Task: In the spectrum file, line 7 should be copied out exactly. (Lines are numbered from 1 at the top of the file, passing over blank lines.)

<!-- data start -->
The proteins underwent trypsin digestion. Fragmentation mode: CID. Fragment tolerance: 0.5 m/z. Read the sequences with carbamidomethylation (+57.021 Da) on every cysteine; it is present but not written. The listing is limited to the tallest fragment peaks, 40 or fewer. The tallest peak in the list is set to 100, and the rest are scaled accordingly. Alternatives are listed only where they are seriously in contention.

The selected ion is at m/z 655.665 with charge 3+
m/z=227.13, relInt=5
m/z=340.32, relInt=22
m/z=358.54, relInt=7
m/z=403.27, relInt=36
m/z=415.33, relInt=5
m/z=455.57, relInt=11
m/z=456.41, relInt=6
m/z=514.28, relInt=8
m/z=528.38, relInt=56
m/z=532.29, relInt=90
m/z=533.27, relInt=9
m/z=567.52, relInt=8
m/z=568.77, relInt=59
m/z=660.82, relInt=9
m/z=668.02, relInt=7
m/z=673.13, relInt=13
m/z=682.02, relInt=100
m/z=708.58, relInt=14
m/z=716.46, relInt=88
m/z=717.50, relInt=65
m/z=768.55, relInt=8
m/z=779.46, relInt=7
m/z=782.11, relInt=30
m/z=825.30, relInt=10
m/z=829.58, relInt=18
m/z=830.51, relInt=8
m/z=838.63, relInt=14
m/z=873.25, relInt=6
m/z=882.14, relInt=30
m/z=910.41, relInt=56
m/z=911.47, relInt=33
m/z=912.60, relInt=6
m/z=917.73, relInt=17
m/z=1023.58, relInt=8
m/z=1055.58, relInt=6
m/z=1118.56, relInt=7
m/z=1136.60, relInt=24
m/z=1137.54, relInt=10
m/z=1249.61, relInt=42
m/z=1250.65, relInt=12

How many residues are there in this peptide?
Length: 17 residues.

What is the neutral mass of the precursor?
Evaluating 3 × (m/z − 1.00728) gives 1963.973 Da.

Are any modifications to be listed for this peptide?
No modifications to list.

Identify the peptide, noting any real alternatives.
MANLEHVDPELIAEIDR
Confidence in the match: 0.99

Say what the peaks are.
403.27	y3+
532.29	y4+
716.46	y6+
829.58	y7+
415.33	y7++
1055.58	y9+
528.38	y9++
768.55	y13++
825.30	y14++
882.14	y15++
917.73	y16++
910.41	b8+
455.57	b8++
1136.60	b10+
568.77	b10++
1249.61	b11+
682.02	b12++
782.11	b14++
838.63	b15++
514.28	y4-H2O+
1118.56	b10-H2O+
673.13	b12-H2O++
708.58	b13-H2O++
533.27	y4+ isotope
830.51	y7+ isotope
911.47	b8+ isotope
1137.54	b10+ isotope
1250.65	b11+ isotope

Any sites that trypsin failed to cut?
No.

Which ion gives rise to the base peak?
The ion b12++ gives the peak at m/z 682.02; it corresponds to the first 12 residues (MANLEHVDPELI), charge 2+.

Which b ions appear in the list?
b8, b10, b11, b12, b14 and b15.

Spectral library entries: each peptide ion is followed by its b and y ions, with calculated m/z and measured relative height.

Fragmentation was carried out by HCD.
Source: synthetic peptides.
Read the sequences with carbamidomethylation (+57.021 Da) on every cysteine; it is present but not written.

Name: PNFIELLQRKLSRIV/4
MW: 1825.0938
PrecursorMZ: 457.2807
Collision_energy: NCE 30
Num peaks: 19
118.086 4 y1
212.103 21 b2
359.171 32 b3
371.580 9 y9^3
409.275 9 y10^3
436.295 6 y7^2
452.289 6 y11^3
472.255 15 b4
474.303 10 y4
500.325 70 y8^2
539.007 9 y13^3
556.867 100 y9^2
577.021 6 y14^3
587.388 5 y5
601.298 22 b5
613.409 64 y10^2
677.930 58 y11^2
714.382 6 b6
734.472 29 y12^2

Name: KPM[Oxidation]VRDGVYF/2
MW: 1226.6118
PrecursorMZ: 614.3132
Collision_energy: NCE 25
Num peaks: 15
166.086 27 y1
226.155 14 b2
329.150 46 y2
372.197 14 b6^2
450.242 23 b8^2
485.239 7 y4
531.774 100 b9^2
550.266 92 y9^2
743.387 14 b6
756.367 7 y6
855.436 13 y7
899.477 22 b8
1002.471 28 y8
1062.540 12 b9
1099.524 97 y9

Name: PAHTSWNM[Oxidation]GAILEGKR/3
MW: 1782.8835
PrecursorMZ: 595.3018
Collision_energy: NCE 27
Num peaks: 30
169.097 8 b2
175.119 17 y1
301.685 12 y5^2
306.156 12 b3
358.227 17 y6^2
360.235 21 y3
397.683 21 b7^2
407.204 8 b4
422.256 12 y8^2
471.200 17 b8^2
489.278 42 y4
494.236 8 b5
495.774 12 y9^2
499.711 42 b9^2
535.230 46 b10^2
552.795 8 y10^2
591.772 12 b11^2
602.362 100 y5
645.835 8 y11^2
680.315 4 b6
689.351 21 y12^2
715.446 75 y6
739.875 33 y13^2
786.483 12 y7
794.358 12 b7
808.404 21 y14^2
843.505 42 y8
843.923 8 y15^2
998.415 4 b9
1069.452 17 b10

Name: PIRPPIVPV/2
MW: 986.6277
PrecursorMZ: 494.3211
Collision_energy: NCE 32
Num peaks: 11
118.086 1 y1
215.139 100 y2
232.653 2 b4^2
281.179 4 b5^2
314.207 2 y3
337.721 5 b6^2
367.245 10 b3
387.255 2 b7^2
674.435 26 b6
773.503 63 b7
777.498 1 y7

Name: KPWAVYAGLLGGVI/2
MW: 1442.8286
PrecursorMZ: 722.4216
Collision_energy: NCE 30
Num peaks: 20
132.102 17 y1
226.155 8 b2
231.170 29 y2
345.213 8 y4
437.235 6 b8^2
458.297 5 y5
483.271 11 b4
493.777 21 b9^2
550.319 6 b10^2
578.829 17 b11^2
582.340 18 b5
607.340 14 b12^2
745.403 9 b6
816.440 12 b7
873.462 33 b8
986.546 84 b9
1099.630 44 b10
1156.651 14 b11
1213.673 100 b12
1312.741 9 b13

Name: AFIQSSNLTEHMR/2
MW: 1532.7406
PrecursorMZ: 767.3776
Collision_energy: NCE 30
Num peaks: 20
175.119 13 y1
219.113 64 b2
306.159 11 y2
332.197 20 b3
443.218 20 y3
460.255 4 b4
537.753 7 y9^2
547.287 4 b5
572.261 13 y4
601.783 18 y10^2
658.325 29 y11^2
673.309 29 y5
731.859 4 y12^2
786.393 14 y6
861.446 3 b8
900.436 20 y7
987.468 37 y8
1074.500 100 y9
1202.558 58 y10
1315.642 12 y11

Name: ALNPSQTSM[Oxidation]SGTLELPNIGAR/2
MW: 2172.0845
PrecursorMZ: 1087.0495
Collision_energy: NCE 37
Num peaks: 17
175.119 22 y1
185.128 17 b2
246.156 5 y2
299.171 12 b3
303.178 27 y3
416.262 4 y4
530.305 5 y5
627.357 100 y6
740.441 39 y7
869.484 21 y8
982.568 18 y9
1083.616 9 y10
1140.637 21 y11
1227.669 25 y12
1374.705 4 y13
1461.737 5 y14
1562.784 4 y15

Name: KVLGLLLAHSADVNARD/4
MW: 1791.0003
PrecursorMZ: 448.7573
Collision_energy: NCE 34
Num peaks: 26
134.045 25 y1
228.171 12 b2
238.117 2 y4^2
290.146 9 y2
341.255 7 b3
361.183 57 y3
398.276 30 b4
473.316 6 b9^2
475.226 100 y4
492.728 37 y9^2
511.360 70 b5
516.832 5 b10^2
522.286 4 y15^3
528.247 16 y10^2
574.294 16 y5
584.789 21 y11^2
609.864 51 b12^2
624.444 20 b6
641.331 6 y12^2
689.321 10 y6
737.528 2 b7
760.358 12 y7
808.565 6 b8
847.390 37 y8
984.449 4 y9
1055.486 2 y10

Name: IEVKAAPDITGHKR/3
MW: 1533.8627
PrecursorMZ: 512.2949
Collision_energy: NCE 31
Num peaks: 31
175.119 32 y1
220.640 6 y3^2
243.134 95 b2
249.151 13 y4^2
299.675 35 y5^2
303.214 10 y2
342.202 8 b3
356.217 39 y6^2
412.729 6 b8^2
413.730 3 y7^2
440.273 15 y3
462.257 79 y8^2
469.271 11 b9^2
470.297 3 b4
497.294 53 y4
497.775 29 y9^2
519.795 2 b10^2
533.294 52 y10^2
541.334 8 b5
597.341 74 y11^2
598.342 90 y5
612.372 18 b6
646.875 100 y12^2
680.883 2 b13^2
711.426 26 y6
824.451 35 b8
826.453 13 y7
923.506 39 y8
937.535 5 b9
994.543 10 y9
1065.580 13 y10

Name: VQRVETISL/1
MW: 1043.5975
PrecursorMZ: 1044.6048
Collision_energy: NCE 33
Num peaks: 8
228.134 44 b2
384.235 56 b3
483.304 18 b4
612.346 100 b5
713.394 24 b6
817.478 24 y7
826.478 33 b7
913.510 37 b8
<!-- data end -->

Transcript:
m/z=415.33, relInt=5